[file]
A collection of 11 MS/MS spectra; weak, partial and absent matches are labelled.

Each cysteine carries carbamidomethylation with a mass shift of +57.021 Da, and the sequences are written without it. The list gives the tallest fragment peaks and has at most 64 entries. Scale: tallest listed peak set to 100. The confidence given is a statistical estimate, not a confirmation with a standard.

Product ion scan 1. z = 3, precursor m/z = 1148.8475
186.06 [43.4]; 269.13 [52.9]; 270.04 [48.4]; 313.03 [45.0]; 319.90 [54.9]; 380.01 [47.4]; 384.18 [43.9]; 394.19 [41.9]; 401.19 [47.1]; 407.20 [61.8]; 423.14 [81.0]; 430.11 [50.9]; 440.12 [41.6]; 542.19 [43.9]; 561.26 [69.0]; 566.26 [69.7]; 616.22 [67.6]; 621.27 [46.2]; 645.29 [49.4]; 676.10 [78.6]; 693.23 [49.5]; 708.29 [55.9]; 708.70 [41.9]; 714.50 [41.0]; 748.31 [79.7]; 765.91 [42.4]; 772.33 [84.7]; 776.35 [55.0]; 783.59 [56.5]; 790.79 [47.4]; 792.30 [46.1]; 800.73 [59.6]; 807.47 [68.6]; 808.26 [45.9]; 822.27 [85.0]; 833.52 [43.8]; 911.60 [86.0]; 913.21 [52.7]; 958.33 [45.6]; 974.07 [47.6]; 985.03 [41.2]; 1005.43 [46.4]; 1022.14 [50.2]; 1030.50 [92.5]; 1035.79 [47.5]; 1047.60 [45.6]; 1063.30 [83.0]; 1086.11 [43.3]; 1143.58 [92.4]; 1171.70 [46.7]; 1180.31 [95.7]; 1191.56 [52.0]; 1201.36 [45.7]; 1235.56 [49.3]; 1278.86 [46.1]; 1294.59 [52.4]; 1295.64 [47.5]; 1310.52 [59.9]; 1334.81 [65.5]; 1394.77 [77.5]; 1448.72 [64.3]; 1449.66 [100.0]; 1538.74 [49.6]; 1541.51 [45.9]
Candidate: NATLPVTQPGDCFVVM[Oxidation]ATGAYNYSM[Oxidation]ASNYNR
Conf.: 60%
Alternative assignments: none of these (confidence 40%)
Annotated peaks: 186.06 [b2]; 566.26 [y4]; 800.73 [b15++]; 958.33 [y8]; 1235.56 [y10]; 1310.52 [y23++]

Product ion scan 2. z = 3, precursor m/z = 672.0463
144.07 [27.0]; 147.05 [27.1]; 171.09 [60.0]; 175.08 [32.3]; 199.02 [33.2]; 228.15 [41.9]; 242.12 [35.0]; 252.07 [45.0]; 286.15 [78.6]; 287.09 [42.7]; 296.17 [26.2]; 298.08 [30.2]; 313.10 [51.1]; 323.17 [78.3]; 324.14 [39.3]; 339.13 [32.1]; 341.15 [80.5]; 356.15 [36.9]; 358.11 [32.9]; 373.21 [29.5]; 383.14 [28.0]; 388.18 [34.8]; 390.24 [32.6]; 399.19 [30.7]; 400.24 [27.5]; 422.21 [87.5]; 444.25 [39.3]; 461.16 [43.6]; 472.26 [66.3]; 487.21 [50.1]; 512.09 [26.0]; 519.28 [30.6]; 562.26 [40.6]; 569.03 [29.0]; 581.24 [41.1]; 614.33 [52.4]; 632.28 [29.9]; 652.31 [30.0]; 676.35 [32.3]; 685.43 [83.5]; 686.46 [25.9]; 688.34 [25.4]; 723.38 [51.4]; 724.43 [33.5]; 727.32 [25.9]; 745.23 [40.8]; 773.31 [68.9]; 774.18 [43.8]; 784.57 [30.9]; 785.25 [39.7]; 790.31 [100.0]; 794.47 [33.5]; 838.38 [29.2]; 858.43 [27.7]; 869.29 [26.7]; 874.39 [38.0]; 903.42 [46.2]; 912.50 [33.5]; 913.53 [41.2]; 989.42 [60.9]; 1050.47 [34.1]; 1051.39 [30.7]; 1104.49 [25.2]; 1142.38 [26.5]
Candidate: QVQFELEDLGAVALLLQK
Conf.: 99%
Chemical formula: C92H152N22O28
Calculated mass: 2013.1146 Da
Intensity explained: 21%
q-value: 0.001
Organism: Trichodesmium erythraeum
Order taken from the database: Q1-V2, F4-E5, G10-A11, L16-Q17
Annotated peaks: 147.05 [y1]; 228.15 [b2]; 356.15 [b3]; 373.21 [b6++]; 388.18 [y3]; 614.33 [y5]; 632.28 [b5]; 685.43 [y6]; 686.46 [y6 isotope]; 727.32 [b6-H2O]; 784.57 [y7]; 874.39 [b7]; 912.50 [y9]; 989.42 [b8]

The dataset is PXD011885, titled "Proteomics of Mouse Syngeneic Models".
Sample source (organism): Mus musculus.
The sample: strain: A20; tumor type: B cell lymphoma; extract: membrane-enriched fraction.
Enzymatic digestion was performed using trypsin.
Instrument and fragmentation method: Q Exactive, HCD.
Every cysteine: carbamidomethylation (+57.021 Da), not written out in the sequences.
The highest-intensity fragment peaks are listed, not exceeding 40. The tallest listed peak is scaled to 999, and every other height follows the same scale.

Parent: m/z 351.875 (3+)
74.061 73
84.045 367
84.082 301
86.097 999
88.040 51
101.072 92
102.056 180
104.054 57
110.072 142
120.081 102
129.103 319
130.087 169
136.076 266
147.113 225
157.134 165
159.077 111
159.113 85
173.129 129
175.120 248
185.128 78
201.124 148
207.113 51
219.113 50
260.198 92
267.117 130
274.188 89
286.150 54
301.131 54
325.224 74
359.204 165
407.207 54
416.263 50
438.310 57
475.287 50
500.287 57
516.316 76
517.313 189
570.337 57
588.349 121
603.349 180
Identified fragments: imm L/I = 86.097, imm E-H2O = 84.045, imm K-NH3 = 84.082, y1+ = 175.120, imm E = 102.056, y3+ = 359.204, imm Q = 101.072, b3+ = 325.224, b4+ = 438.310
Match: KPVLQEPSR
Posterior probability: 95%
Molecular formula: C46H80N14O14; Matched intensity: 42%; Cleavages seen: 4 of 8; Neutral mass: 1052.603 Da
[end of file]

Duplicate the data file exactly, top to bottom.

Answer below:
A collection of 11 MS/MS spectra; weak, partial and absent matches are labelled.

Each cysteine carries carbamidomethylation with a mass shift of +57.021 Da, and the sequences are written without it. The list gives the tallest fragment peaks and has at most 64 entries. Scale: tallest listed peak set to 100. The confidence given is a statistical estimate, not a confirmation with a standard.

Product ion scan 1. z = 3, precursor m/z = 1148.8475
186.06 [43.4]; 269.13 [52.9]; 270.04 [48.4]; 313.03 [45.0]; 319.90 [54.9]; 380.01 [47.4]; 384.18 [43.9]; 394.19 [41.9]; 401.19 [47.1]; 407.20 [61.8]; 423.14 [81.0]; 430.11 [50.9]; 440.12 [41.6]; 542.19 [43.9]; 561.26 [69.0]; 566.26 [69.7]; 616.22 [67.6]; 621.27 [46.2]; 645.29 [49.4]; 676.10 [78.6]; 693.23 [49.5]; 708.29 [55.9]; 708.70 [41.9]; 714.50 [41.0]; 748.31 [79.7]; 765.91 [42.4]; 772.33 [84.7]; 776.35 [55.0]; 783.59 [56.5]; 790.79 [47.4]; 792.30 [46.1]; 800.73 [59.6]; 807.47 [68.6]; 808.26 [45.9]; 822.27 [85.0]; 833.52 [43.8]; 911.60 [86.0]; 913.21 [52.7]; 958.33 [45.6]; 974.07 [47.6]; 985.03 [41.2]; 1005.43 [46.4]; 1022.14 [50.2]; 1030.50 [92.5]; 1035.79 [47.5]; 1047.60 [45.6]; 1063.30 [83.0]; 1086.11 [43.3]; 1143.58 [92.4]; 1171.70 [46.7]; 1180.31 [95.7]; 1191.56 [52.0]; 1201.36 [45.7]; 1235.56 [49.3]; 1278.86 [46.1]; 1294.59 [52.4]; 1295.64 [47.5]; 1310.52 [59.9]; 1334.81 [65.5]; 1394.77 [77.5]; 1448.72 [64.3]; 1449.66 [100.0]; 1538.74 [49.6]; 1541.51 [45.9]
Candidate: NATLPVTQPGDCFVVM[Oxidation]ATGAYNYSM[Oxidation]ASNYNR
Conf.: 60%
Alternative assignments: none of these (confidence 40%)
Annotated peaks: 186.06 [b2]; 566.26 [y4]; 800.73 [b15++]; 958.33 [y8]; 1235.56 [y10]; 1310.52 [y23++]

Product ion scan 2. z = 3, precursor m/z = 672.0463
144.07 [27.0]; 147.05 [27.1]; 171.09 [60.0]; 175.08 [32.3]; 199.02 [33.2]; 228.15 [41.9]; 242.12 [35.0]; 252.07 [45.0]; 286.15 [78.6]; 287.09 [42.7]; 296.17 [26.2]; 298.08 [30.2]; 313.10 [51.1]; 323.17 [78.3]; 324.14 [39.3]; 339.13 [32.1]; 341.15 [80.5]; 356.15 [36.9]; 358.11 [32.9]; 373.21 [29.5]; 383.14 [28.0]; 388.18 [34.8]; 390.24 [32.6]; 399.19 [30.7]; 400.24 [27.5]; 422.21 [87.5]; 444.25 [39.3]; 461.16 [43.6]; 472.26 [66.3]; 487.21 [50.1]; 512.09 [26.0]; 519.28 [30.6]; 562.26 [40.6]; 569.03 [29.0]; 581.24 [41.1]; 614.33 [52.4]; 632.28 [29.9]; 652.31 [30.0]; 676.35 [32.3]; 685.43 [83.5]; 686.46 [25.9]; 688.34 [25.4]; 723.38 [51.4]; 724.43 [33.5]; 727.32 [25.9]; 745.23 [40.8]; 773.31 [68.9]; 774.18 [43.8]; 784.57 [30.9]; 785.25 [39.7]; 790.31 [100.0]; 794.47 [33.5]; 838.38 [29.2]; 858.43 [27.7]; 869.29 [26.7]; 874.39 [38.0]; 903.42 [46.2]; 912.50 [33.5]; 913.53 [41.2]; 989.42 [60.9]; 1050.47 [34.1]; 1051.39 [30.7]; 1104.49 [25.2]; 1142.38 [26.5]
Candidate: QVQFELEDLGAVALLLQK
Conf.: 99%
Chemical formula: C92H152N22O28
Calculated mass: 2013.1146 Da
Intensity explained: 21%
q-value: 0.001
Organism: Trichodesmium erythraeum
Order taken from the database: Q1-V2, F4-E5, G10-A11, L16-Q17
Annotated peaks: 147.05 [y1]; 228.15 [b2]; 356.15 [b3]; 373.21 [b6++]; 388.18 [y3]; 614.33 [y5]; 632.28 [b5]; 685.43 [y6]; 686.46 [y6 isotope]; 727.32 [b6-H2O]; 784.57 [y7]; 874.39 [b7]; 912.50 [y9]; 989.42 [b8]

The dataset is PXD011885, titled "Proteomics of Mouse Syngeneic Models".
Sample source (organism): Mus musculus.
The sample: strain: A20; tumor type: B cell lymphoma; extract: membrane-enriched fraction.
Enzymatic digestion was performed using trypsin.
Instrument and fragmentation method: Q Exactive, HCD.
Every cysteine: carbamidomethylation (+57.021 Da), not written out in the sequences.
The highest-intensity fragment peaks are listed, not exceeding 40. The tallest listed peak is scaled to 999, and every other height follows the same scale.

Parent: m/z 351.875 (3+)
74.061 73
84.045 367
84.082 301
86.097 999
88.040 51
101.072 92
102.056 180
104.054 57
110.072 142
120.081 102
129.103 319
130.087 169
136.076 266
147.113 225
157.134 165
159.077 111
159.113 85
173.129 129
175.120 248
185.128 78
201.124 148
207.113 51
219.113 50
260.198 92
267.117 130
274.188 89
286.150 54
301.131 54
325.224 74
359.204 165
407.207 54
416.263 50
438.310 57
475.287 50
500.287 57
516.316 76
517.313 189
570.337 57
588.349 121
603.349 180
Identified fragments: imm L/I = 86.097, imm E-H2O = 84.045, imm K-NH3 = 84.082, y1+ = 175.120, imm E = 102.056, y3+ = 359.204, imm Q = 101.072, b3+ = 325.224, b4+ = 438.310
Match: KPVLQEPSR
Posterior probability: 95%
Molecular formula: C46H80N14O14; Matched intensity: 42%; Cleavages seen: 4 of 8; Neutral mass: 1052.603 Da